Inside the classroom: Garde manger, meaning “keeping to eat” in French, originally referred to a pantry or food storage area. In modern culinary arts, the term refers to the chef who oversees cold food production, including salads and salad dressings, smoked and cured foods, and cold sauces or soups. In the kitchens of Tidewater Community College’s culinary program, students learn garde manger by preparing cold foods and practicing the art of cold food presentation.
Student voices: “In this class you get to be creative and use tools, like channel knives, to make rose flowers and accent vegetables. It’s all about the artistic side, and thinking about colors and taste combinations.” – Jasmine Winn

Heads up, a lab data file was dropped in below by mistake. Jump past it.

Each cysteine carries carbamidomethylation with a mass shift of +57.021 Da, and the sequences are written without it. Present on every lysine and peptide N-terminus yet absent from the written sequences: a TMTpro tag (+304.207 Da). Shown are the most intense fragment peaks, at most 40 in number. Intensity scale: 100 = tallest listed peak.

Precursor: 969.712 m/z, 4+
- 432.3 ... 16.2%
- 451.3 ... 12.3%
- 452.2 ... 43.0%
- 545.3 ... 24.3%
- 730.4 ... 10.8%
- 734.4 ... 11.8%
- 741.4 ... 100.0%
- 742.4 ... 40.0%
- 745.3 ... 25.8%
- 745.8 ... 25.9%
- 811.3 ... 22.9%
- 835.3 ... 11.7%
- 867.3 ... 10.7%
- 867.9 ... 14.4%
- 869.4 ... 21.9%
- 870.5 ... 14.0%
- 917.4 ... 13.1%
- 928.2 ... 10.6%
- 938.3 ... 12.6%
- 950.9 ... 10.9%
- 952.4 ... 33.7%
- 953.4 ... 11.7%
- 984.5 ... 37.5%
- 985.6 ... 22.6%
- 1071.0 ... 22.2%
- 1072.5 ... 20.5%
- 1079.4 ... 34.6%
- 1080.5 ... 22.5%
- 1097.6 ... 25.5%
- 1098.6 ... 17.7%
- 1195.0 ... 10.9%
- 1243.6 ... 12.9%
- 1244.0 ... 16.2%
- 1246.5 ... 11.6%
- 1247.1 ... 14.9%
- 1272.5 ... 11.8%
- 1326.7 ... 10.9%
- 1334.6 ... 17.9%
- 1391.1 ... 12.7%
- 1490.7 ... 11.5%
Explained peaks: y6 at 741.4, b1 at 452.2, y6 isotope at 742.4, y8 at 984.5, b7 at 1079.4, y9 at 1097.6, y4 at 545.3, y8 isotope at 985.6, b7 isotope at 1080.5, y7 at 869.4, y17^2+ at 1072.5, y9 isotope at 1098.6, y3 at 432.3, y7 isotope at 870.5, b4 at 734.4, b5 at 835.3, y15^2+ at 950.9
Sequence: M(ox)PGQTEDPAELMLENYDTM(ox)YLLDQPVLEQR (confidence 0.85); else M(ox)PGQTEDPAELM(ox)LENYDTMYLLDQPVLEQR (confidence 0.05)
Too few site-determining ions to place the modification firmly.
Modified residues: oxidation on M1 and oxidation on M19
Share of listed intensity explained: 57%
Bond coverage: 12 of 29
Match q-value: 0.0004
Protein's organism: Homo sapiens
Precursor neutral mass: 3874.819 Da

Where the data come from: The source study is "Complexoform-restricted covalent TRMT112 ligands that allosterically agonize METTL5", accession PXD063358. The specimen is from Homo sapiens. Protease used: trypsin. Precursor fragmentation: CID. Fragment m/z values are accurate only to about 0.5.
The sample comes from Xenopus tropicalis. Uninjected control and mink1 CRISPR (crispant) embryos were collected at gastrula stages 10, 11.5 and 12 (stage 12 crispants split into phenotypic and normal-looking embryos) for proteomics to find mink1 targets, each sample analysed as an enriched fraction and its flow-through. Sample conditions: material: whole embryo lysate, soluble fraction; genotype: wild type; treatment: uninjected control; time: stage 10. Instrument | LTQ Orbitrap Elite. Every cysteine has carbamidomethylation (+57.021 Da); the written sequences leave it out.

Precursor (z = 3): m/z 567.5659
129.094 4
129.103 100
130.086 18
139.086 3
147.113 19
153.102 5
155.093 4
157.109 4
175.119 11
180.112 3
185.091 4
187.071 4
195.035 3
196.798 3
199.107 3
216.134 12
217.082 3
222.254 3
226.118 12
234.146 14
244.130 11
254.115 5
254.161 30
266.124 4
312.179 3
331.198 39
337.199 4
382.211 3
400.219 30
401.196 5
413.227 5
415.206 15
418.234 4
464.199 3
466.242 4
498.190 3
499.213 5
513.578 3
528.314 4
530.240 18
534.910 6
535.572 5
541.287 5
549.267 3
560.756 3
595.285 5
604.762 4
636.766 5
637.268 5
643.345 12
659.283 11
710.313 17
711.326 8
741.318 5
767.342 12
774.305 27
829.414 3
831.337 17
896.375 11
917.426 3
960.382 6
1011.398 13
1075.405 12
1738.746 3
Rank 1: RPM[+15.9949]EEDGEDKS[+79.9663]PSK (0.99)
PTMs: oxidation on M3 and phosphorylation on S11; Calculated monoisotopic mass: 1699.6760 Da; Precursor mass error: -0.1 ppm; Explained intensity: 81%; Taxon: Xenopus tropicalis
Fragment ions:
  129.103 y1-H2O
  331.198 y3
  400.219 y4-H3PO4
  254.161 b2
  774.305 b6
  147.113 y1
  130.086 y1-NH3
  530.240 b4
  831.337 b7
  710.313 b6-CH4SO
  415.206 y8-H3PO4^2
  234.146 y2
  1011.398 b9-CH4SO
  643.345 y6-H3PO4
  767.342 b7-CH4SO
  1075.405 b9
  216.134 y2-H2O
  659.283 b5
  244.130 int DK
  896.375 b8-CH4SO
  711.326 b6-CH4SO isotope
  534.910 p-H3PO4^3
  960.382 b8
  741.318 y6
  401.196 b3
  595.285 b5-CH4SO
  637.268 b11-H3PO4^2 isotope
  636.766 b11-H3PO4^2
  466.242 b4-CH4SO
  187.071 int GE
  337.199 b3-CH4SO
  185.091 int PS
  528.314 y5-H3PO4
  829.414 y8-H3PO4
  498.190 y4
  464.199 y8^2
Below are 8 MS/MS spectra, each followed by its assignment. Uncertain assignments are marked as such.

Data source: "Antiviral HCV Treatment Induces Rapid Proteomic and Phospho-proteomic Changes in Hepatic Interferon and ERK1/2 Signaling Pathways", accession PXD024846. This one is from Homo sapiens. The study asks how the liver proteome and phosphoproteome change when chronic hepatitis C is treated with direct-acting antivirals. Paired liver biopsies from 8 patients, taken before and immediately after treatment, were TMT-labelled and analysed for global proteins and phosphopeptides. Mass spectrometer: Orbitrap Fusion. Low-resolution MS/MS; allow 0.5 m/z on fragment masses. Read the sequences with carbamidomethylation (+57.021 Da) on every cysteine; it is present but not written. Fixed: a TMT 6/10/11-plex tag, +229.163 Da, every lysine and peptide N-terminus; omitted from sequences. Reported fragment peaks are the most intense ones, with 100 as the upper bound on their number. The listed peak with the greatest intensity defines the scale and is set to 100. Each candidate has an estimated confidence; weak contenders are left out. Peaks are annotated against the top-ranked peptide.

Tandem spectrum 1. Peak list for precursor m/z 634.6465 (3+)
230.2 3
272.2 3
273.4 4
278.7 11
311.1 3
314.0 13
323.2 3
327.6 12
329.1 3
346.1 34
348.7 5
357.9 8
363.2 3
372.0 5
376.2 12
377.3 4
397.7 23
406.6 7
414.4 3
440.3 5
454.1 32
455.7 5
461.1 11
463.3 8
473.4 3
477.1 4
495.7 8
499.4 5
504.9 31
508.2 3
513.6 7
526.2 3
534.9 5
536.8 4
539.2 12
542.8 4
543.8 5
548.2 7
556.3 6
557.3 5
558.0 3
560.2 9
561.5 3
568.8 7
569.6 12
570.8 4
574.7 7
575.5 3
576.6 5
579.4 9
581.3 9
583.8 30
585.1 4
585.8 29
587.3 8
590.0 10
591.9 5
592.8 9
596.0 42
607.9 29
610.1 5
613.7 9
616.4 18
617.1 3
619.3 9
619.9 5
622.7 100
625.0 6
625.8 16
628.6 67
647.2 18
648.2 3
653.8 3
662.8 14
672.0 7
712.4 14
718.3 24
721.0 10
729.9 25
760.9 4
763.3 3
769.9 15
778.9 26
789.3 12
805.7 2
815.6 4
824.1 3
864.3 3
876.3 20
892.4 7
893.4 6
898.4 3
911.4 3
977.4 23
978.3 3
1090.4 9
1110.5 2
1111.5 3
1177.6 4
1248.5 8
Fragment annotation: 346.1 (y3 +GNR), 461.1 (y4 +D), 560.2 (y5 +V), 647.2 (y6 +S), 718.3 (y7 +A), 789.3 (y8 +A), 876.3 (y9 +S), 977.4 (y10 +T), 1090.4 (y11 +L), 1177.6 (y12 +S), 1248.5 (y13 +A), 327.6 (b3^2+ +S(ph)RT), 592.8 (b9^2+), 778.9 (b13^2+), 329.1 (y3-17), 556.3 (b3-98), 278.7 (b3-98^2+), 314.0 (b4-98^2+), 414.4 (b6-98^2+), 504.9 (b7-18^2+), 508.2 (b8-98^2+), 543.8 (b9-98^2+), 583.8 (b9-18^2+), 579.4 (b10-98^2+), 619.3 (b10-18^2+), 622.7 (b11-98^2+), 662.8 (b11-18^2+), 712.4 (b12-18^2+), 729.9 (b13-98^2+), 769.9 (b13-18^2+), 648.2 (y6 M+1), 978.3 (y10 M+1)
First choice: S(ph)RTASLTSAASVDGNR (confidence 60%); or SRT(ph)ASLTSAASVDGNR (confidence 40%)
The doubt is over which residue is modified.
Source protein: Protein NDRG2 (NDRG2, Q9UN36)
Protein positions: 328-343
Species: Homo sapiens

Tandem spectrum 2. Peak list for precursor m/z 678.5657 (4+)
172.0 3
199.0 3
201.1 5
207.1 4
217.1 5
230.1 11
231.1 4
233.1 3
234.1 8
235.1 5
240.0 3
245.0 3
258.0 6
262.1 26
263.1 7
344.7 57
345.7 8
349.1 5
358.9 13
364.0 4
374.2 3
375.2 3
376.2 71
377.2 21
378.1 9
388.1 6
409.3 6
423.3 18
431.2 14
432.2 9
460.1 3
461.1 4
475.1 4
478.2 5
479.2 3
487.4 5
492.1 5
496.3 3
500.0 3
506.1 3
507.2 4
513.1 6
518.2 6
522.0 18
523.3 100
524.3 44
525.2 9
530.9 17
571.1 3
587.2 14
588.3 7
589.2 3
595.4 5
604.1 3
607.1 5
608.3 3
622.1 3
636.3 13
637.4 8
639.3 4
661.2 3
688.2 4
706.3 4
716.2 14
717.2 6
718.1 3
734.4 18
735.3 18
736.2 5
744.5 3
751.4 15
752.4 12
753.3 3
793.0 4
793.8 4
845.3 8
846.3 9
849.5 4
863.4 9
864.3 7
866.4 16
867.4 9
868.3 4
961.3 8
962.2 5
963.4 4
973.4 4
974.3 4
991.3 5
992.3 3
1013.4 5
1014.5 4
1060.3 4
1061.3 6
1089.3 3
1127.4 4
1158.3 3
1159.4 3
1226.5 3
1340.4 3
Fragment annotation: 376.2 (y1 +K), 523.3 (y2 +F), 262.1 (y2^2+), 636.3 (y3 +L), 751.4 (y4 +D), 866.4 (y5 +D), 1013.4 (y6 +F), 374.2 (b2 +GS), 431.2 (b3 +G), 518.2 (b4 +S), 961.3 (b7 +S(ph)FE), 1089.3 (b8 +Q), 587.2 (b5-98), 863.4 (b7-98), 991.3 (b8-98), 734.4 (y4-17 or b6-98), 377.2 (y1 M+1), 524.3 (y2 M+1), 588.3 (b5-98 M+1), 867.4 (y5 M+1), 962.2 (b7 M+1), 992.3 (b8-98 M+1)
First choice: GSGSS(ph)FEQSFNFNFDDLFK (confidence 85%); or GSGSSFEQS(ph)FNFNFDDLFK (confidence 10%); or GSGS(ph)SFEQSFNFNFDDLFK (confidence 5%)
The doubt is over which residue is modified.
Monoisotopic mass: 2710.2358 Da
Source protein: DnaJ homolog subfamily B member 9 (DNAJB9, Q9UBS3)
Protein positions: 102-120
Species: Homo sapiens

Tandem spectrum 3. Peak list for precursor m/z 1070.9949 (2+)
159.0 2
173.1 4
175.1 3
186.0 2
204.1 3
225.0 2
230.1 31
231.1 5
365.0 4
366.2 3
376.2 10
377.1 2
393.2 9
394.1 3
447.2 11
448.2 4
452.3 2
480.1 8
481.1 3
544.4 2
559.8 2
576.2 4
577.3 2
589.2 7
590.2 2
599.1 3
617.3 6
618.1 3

“We’re learning skills we need for careers in hotels and upscale catering. There’s no doubt that this class is preparing us for the real world.” – Elijah Thelwell
“This class is just plain fun. We’re learning about using diffused oils and vinegars and preparing some creative salads and soups.” – Paul Jacocks
Why this class is sensational: “This class is the culmination of all of the labs in the program, and combines the science and techniques of cooking with the art of culinary presentation. By the time students reach this class, they’ve learned to work together and have built camaraderie. This is important because in this program, as in any commercial kitchen, you’re not working alone, but as part of a well-oiled team.” – Chef Deanna Freridge